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How Technology Can Improve Humanitarian Aid

Recent Breakthroughs

Humanitarian response is being challenged like never before. The amount of conflicts, disasters, and environmental deterioration cases are continuously increasing to a point where there are more conflicts and catastrophes present than at any other time in human history. Modern technology is a great tool when directed towards helping humanitarian aid workers in handling the exponentially increasing demand.

Technology to enhance Humanitarian Aid

The industrialized world is becoming more reliant on data, mobility and cloud solutions. Humanitarian aid also can benefit from these ever-developing technological possibilities. The challenge is how to make use of the data and technology to improve aid work while protecting the privacy of individuals. Listed below are three great ways to use modern technology for aid workers:

  • Opening up data is what brings efficiency, according to Gisli Rafn Olafsson, a humanitarian adviser at NetHope. In The Guardian, he emphasizes the need to start collaborating more and to focus more on what factors are limiting the ability to respond in an efficient manner. “Technology can help us do that, but unless you want to work with others,” Olafsson says.
  • Another way to use technology to improve humanitarian work is to adopt a simple mobile data collection. “There’s quite a lot of attention put onto data visualization and ‘big data’ analytics,” says Rosa Akbari in the same article. She works for development adviser Mercy Corps. “But the instant gratification of cutting a once day-long process of data entry into an instant upload shows that sometimes the simplest innovations can have the most impact.”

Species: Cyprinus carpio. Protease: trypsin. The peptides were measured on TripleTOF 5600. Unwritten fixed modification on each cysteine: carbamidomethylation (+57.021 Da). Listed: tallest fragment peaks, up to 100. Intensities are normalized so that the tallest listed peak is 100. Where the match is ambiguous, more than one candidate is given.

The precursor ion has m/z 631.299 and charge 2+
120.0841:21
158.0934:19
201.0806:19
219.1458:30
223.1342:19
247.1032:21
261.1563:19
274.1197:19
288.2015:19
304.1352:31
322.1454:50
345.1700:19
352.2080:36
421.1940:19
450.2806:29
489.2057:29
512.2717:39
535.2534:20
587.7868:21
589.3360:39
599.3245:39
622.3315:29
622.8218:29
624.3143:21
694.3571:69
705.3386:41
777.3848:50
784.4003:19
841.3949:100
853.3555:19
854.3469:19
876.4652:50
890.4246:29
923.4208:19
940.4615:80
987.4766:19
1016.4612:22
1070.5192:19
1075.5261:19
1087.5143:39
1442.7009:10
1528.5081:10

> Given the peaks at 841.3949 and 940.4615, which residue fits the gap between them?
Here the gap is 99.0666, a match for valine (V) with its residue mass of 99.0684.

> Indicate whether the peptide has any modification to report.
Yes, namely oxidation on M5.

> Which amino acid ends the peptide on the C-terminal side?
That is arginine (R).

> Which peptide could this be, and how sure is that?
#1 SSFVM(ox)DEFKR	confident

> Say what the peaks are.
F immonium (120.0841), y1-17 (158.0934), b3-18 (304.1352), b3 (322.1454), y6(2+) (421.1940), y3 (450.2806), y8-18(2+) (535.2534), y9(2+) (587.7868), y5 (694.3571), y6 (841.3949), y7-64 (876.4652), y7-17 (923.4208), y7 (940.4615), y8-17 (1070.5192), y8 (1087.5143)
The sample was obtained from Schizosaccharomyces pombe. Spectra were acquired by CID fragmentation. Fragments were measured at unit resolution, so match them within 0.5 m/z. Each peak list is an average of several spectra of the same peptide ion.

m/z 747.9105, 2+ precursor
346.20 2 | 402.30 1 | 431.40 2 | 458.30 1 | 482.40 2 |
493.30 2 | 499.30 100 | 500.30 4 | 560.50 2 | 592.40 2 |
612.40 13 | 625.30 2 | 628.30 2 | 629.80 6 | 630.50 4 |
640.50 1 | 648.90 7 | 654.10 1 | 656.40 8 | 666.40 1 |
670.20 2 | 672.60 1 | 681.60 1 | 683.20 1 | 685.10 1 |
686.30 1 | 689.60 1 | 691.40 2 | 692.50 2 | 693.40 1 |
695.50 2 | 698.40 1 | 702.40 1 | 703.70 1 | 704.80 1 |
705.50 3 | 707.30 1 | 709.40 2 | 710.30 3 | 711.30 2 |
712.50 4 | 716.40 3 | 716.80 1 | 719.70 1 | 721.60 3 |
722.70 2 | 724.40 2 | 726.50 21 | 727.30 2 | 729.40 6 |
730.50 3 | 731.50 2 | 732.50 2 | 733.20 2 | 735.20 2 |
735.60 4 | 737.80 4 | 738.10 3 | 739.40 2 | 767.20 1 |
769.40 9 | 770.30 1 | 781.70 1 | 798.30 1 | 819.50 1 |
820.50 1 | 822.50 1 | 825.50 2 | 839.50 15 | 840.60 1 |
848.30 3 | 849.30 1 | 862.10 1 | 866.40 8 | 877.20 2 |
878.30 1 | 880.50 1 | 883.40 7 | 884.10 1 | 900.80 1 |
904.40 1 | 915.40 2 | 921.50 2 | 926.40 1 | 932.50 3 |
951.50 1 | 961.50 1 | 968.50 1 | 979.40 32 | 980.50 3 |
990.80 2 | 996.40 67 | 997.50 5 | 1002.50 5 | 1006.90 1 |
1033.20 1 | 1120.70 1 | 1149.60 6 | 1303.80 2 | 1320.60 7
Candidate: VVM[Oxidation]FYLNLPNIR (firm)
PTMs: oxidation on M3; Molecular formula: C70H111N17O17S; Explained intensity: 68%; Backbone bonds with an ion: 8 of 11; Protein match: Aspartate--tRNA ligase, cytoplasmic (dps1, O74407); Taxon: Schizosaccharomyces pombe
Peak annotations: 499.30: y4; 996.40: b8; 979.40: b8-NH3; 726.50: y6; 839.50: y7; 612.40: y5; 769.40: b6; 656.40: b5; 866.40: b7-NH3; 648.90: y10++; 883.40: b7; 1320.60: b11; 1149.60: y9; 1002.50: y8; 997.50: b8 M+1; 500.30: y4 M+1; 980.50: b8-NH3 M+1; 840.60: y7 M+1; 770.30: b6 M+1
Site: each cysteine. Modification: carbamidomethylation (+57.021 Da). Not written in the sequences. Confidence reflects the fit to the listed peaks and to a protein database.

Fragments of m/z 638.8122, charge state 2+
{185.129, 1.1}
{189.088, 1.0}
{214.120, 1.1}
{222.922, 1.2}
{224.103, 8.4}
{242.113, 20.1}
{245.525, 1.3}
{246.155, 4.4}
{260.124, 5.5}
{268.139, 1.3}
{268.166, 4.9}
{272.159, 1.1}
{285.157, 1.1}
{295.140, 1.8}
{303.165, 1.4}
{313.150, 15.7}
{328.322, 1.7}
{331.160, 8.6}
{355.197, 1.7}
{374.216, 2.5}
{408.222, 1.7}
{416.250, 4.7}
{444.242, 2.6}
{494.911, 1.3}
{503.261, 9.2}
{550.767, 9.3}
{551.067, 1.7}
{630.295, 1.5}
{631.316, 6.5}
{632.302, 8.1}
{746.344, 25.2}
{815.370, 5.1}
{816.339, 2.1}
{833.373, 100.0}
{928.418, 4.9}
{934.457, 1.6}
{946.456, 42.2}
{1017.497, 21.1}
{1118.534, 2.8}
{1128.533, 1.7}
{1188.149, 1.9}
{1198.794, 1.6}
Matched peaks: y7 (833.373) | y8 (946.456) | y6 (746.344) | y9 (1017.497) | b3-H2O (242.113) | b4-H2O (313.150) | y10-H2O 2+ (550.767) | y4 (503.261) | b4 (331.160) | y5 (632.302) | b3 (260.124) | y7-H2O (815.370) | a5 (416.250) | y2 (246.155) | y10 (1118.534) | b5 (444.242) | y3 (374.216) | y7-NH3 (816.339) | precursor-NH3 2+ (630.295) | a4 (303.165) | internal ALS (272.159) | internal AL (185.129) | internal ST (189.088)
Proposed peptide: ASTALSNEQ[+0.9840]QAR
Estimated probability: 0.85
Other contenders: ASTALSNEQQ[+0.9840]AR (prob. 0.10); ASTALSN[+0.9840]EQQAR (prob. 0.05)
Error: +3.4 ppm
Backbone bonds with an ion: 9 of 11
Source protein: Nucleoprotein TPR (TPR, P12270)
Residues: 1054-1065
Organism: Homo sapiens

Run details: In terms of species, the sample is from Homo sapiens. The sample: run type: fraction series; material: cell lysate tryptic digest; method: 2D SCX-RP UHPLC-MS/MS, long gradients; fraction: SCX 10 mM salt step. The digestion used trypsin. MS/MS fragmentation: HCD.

• Social media has been booming for the last ten years and can be a great source of information for communities. It’s also a useful way to get in contact with aid agencies and hold them to account. The only issue with social media is that there are millions of people who don’t have access to it, especially in remote locations. It’s important not to become over-reliant on social media because most vulnerable are excluded.

A new technology that could prove to be a great tool for humanitarians is Blockchain. Blockchain is a digital ledger, providing a safe way to make and record transactions, agreements, and contracts. A network that could consist of thousands of computers shares the database. Towards the end of 2016, the Start Network announced a trial, trying to speed up the distribution of aid funding and track how it is being spent. The ultimate goal of the organization is to track every dollar in humanitarian aid, from donor to the beneficiary.

In the world of development, for all its benefits, there are question marks whether this technology is suitable. The blockchain is resource-intensive, requiring many people, computers, and servers. "Would Blockchain work in a country where the government frequently shuts down the internet, where there is civil unrest, or poor energy infrastructure and rolling brown outs? Probably not," says Ben Mann, global practice specialist at Development Alternatives Incorporated.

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